The reinforcing bars are allowed to be spaced at a distance of one fifth (1/5) of the lapped length to a maximum of 150 mm or 6 inches.
Both types of lap splices have a minimum splice length requirement as follows:
Lapped Splices for Multiple Concrete Pours
When a project has more than one storey of walls, it is necessary for the installer to understand how to perform vertical reinforcement lap splices between the different pours. There are two options, both of which are satisfactory from an engineering/structural standpoint.
Extend the vertical reinforcement steel bars beyond the top level of the lower storey. The length of the extension should be equal to the required splice length specified by the design engineer or a minimum length of 40d (where d = diameter of smaller steel bar being spliced). Please refer to figure 6.5 below for typical details.
Canadian Reinforcing Steel System When splicing a 10M reinforcing steel bar which has a diameter of 11.3mm, the minimum lapped splice length is: 40 x 11.3mm = 452mm
US Reinforcing Steel System When splicing a #5 reinforcing steel bar which has a diameter of 0.625 inches, the minimum lapped splice length is: 40 x 0.625 inches = 25 inches
Cut the vertical reinforcement steel bars for the lower storey so that they are flush with the top of that wall. Shortly after pouring the concrete, wet set additional vertical reinforcing bars also known as dowels into the concrete. These should extend into the freshly poured wall a length equal to the splice length specified by the design engineer or a minimum length of 40d (where d = diameter of smaller steel bar being spliced). The wet-set vertical splice reinforcing steel bars should ALSO protrude into the upper wall by the same splice length specified by the design engineer or 40d as a minimum. Please refer to figure 6.6 below for details.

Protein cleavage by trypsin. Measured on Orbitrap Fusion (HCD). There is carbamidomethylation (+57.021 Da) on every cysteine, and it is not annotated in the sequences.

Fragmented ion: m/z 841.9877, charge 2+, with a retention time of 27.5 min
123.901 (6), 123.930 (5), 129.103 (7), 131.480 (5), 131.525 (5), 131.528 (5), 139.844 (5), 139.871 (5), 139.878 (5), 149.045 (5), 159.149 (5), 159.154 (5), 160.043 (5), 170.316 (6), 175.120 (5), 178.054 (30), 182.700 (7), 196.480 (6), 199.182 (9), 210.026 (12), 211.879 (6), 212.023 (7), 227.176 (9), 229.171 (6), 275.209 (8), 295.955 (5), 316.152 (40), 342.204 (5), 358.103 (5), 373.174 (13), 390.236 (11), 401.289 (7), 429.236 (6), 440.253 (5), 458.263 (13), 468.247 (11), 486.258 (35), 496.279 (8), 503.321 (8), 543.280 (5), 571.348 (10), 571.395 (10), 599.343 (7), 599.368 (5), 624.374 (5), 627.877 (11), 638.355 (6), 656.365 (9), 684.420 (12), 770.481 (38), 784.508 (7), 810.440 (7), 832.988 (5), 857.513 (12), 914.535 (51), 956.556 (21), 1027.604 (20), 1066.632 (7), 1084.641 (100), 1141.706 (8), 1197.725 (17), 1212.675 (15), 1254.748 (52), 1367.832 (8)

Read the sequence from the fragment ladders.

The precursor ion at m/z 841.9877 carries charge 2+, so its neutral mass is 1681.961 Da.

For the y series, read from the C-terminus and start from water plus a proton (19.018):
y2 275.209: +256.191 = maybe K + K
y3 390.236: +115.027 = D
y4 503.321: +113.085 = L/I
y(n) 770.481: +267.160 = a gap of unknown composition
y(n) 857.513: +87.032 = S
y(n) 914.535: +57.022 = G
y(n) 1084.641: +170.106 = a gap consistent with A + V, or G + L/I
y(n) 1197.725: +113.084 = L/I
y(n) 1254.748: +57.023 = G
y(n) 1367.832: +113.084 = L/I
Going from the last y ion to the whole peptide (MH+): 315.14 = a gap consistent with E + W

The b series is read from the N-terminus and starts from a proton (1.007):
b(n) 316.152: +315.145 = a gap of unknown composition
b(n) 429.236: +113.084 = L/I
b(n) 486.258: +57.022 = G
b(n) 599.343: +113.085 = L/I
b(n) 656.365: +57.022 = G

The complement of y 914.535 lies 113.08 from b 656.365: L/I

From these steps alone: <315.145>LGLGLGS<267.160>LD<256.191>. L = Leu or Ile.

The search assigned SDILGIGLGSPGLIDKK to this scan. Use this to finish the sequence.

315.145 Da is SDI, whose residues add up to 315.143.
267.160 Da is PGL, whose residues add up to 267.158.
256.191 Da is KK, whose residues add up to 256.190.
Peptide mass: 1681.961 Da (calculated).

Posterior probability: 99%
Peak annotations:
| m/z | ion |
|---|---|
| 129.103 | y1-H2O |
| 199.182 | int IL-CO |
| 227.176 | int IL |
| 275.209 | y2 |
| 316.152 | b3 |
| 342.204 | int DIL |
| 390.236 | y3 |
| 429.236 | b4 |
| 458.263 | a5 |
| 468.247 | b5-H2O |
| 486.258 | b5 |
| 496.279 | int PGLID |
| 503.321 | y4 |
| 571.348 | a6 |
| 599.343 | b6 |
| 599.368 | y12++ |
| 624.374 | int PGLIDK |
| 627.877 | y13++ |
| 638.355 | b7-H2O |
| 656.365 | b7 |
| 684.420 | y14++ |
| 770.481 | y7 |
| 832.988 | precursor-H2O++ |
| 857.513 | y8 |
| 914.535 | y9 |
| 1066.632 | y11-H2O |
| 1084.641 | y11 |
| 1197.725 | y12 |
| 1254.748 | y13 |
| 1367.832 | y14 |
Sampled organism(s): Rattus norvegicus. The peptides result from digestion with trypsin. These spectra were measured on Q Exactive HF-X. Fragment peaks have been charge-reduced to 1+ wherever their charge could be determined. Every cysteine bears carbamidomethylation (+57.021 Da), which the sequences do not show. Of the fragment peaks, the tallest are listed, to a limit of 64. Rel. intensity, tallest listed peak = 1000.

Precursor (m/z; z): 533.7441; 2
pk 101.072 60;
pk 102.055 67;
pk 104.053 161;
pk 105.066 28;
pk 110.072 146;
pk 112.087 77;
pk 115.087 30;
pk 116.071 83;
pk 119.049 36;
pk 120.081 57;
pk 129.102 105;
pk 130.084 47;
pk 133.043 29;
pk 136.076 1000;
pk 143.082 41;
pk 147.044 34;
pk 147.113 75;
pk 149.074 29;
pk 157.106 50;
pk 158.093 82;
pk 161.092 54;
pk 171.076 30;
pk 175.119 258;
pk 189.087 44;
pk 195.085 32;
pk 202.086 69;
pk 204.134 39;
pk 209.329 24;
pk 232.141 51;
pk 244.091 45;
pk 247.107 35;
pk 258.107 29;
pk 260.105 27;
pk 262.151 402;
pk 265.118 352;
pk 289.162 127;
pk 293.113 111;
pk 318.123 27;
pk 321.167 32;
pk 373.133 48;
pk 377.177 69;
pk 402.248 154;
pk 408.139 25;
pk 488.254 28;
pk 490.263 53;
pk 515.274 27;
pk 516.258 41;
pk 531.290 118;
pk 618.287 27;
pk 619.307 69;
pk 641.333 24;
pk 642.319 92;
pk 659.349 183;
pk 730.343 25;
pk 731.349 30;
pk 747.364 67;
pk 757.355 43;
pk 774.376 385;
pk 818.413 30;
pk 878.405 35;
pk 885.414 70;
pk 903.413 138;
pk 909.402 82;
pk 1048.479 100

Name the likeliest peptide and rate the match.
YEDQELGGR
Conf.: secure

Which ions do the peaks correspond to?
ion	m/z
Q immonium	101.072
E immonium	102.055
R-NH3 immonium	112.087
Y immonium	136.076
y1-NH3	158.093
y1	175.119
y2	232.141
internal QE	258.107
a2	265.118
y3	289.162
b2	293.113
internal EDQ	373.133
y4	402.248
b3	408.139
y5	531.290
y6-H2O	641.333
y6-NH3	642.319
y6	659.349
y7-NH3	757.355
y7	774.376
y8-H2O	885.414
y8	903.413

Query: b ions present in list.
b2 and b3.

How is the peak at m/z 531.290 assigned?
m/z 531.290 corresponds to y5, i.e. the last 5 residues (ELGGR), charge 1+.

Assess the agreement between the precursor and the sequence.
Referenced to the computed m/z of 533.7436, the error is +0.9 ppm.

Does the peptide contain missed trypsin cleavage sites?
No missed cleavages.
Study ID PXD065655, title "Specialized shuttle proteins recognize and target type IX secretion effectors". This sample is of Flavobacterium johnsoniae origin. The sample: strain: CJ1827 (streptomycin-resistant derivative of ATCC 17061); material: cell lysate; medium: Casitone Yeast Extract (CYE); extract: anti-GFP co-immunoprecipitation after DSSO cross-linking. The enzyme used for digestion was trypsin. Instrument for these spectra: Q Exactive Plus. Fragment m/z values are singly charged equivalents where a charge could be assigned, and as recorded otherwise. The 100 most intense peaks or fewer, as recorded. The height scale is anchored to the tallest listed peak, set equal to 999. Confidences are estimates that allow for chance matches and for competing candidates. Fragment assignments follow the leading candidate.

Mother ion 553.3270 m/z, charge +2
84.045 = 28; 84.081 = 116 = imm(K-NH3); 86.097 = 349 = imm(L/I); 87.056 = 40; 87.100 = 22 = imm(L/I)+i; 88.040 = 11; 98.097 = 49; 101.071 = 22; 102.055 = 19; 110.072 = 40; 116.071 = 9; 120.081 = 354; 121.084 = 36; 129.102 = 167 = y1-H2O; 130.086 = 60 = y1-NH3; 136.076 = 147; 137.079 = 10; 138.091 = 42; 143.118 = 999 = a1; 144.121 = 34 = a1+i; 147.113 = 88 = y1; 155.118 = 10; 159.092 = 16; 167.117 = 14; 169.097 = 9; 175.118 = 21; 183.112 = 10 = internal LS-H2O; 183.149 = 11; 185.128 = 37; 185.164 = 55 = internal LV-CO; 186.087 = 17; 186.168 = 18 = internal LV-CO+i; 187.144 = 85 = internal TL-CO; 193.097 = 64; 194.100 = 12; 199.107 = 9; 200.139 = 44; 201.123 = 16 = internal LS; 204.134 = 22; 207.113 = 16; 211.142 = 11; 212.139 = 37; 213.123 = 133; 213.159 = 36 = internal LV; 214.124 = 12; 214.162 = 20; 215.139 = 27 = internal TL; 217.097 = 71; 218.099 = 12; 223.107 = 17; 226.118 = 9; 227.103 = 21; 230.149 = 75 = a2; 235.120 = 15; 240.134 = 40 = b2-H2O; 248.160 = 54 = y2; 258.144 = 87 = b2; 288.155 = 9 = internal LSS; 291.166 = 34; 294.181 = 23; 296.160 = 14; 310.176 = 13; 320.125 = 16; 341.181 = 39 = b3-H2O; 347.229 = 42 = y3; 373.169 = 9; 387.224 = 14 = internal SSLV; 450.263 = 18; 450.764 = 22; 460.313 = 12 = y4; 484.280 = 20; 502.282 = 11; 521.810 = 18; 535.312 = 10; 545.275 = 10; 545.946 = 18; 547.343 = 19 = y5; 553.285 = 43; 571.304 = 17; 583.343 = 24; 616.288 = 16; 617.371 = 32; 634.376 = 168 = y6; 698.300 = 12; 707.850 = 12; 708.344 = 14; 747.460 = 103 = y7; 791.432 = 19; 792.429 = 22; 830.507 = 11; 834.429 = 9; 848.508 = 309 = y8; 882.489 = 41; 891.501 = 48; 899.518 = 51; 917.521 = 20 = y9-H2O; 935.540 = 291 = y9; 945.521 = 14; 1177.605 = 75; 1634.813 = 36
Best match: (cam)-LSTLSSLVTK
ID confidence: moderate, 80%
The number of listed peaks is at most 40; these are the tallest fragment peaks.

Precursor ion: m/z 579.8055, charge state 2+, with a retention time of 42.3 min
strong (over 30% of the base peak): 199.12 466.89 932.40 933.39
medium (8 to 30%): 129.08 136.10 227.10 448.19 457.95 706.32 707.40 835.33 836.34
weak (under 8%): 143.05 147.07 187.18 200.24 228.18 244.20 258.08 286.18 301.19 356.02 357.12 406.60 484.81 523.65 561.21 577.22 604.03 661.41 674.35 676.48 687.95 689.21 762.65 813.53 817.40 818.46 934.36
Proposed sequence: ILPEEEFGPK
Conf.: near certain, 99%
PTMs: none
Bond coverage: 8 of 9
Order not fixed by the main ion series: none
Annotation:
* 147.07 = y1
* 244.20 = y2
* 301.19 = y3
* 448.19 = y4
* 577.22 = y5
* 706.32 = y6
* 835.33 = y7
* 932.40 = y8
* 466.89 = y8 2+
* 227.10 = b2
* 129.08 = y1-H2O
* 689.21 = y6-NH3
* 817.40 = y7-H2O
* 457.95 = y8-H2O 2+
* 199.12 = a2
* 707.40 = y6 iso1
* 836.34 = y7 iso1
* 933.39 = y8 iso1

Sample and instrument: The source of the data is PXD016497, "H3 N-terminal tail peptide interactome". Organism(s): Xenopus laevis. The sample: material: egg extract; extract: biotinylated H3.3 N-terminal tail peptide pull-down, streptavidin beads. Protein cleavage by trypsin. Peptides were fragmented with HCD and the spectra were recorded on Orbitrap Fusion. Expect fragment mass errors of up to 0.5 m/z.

Designing Reinforcing Steel for Walls
Determining the reinforcing steel schedule whether vertical or horizontal is a structural engineering task which depends on many factors. This is beyond the scope of this technical manual, however, some tools are available for the residential construction market to assist in reinforcing steel design. The tools are explained below.
CCMC report no.13043-R contains reinforcing steel tables for below grade and up to 2 storeys of above grade applications in residential projects. The report also contains
A – Design of reinforced concrete shall be in accordance with CSA A23.3.
NAHB (National Association of Home Builders) in association with PCA (Portland Cement Association) have prepared the “Prescriptive Method for Insulating Concrete Forms in
A – Design of reinforced concrete and placement of reinforcing steel bars shall be in accordance to ACI 318 or ACI 332 and/or the local building code having jurisdiction.
For applications that fall outside the scope of the “Prescriptive Method” a local licensed/registered engineer should be retained. PCA (Portland Cement Association) has prepared another tool for engineers to assist in the design of ICF walls – “Structural Design of Insulating Concrete Form Walls in Residential Construction” [REF. 2]. This publication explains in more detail the engineering principles involved in design load bearing and non-load bearing ICF walls even for walls outside the scope of “The Prescriptive Method”.
Steel Reinforcing Bars and Jobsite Safety:
According to OSHA (Occupational Safety & Health Administration – USA) article 1926.701 (b), the following clause shall apply to the job site: “All protruding reinforcing steel, onto and into which employees could fall, shall be guarded to eliminate the hazard of impalement.” A similar compliance clause present in OSHA (Occupational Health and Safety Act – Canada).